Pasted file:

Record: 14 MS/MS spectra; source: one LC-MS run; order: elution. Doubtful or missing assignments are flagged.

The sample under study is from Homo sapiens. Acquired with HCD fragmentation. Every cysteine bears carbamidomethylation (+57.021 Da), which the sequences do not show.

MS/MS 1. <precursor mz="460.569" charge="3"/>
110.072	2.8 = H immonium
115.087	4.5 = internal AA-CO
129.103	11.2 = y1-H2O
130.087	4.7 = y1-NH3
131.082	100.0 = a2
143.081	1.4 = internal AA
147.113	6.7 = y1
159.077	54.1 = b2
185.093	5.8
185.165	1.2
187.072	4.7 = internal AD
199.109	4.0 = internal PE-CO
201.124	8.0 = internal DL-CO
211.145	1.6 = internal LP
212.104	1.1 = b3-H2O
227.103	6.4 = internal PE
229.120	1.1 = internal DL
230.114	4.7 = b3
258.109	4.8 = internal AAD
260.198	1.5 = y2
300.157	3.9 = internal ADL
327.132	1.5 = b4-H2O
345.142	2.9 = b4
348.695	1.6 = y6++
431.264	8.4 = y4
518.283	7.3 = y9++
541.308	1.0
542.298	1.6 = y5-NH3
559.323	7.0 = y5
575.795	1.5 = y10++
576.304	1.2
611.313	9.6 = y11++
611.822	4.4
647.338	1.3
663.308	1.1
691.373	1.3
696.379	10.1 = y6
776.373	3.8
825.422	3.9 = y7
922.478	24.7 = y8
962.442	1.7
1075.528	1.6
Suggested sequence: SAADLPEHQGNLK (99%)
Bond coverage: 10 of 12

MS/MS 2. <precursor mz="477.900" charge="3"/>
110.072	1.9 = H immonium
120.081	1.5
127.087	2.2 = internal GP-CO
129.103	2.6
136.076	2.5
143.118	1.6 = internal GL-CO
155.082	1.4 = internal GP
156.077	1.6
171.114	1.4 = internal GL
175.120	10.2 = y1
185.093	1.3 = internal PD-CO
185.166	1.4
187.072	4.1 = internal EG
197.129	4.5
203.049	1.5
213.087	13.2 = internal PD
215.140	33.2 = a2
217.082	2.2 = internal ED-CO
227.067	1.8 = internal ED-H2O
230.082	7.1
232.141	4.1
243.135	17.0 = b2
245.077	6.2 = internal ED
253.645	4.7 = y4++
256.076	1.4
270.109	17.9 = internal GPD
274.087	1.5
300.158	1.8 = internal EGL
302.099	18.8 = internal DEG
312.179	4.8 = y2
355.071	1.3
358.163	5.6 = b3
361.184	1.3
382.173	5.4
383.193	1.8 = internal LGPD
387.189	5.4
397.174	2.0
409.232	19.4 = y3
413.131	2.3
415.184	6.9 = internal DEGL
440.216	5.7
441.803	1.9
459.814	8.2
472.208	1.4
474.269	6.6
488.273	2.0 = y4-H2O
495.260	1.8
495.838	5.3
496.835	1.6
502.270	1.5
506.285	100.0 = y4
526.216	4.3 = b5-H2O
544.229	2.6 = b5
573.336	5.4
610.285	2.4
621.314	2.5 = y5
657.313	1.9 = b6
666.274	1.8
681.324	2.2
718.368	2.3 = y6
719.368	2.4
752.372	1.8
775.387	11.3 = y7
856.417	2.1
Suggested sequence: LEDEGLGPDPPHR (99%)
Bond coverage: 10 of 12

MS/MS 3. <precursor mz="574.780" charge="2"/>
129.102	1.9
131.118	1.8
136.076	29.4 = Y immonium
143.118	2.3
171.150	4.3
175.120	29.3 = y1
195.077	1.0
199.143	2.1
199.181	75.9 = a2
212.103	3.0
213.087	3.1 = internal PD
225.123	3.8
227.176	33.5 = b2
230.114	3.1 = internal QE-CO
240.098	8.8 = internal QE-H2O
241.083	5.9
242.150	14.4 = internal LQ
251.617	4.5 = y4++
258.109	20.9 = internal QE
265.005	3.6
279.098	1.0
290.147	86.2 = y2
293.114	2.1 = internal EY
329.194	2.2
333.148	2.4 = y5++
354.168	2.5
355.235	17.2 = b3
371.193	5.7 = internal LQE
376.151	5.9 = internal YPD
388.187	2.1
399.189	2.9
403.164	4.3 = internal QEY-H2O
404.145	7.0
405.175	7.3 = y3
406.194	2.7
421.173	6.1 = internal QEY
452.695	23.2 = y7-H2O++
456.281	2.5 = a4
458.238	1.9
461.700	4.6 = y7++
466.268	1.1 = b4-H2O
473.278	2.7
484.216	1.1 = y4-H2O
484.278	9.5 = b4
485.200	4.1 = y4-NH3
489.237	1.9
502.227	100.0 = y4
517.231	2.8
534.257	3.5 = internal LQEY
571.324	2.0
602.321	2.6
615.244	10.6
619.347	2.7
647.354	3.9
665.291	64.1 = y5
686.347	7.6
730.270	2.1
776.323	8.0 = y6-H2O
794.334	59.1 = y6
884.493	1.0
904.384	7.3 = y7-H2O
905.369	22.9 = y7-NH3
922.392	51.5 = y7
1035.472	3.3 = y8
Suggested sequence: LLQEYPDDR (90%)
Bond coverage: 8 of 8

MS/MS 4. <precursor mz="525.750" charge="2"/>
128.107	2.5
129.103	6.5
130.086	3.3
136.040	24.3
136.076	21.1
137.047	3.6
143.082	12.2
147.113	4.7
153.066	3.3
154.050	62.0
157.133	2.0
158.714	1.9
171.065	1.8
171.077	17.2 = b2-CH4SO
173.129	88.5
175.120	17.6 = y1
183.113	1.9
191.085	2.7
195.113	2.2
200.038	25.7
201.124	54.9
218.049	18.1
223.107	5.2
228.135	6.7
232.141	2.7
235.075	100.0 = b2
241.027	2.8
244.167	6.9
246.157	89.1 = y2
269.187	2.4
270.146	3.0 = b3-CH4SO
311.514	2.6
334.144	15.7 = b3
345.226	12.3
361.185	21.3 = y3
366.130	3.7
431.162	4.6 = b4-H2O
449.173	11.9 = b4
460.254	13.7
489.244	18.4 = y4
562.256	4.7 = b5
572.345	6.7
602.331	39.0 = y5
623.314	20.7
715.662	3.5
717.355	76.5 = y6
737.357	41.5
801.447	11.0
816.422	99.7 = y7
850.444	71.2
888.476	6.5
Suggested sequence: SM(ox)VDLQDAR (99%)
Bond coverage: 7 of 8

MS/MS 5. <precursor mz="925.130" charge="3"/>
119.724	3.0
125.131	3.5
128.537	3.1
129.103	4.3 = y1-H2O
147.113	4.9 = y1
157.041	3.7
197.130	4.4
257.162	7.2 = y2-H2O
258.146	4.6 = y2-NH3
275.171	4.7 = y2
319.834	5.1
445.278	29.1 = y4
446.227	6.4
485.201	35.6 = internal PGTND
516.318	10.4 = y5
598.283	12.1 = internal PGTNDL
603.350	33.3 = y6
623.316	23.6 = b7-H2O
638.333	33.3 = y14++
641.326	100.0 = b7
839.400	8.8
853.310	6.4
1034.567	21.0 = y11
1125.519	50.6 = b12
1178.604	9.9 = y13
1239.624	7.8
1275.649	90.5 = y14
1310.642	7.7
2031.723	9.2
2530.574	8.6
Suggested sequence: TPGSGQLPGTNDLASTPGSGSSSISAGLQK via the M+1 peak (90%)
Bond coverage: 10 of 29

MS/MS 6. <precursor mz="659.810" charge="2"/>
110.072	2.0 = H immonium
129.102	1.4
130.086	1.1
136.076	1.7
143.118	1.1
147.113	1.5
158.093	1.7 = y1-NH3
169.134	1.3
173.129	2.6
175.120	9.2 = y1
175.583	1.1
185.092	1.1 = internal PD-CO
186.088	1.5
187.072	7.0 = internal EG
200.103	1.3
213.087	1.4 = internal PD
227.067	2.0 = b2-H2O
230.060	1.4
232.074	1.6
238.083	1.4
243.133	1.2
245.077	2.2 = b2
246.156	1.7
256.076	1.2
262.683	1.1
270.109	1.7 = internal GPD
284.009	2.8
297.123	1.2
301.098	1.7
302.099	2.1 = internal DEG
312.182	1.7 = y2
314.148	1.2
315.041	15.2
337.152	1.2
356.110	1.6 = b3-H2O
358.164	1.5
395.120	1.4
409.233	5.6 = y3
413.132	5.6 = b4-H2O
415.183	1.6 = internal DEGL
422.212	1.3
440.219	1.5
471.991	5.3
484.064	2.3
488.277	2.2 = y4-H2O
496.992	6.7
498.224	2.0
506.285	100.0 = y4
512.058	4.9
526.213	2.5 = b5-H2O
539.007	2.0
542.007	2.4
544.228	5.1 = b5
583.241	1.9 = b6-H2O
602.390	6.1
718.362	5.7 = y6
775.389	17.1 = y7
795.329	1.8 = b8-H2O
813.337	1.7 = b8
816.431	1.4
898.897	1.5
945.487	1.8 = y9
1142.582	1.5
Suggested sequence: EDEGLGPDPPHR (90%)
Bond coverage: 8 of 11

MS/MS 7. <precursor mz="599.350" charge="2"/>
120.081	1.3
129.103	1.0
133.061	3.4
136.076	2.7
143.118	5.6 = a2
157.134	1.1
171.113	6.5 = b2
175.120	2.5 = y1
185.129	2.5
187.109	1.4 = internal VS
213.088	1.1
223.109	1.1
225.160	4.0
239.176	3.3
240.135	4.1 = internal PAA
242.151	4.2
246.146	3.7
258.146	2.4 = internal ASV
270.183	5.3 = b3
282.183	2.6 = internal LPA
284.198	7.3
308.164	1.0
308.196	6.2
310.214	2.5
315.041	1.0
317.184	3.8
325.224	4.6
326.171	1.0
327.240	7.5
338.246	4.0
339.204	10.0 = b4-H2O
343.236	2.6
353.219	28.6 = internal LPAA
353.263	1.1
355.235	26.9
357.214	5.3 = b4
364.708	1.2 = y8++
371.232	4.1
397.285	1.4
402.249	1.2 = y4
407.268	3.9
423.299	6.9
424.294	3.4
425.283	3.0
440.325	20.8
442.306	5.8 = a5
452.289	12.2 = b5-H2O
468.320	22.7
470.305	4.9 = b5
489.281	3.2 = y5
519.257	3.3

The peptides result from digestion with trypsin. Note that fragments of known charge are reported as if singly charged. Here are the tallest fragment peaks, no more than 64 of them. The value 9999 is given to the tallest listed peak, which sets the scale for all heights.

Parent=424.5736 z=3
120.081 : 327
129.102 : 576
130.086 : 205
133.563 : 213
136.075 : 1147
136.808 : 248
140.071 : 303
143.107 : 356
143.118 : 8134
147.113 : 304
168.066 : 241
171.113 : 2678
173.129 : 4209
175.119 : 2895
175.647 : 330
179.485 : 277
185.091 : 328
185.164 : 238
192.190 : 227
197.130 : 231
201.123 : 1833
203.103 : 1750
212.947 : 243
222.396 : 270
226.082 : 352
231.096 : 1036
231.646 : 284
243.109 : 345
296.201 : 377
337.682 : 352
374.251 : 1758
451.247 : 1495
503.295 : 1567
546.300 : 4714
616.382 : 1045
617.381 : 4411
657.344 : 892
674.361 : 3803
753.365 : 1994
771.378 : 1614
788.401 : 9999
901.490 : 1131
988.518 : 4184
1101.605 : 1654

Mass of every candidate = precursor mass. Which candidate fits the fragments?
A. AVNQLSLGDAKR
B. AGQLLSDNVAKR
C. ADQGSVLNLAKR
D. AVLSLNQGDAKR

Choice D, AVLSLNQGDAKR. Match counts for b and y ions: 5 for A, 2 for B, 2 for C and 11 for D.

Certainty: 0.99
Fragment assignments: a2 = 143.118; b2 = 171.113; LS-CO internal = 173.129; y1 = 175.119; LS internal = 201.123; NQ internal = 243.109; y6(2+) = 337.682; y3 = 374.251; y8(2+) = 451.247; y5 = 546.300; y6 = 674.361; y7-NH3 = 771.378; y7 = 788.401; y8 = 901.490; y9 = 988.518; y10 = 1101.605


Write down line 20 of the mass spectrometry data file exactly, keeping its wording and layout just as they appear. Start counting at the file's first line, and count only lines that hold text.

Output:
229.120	1.1 = internal DL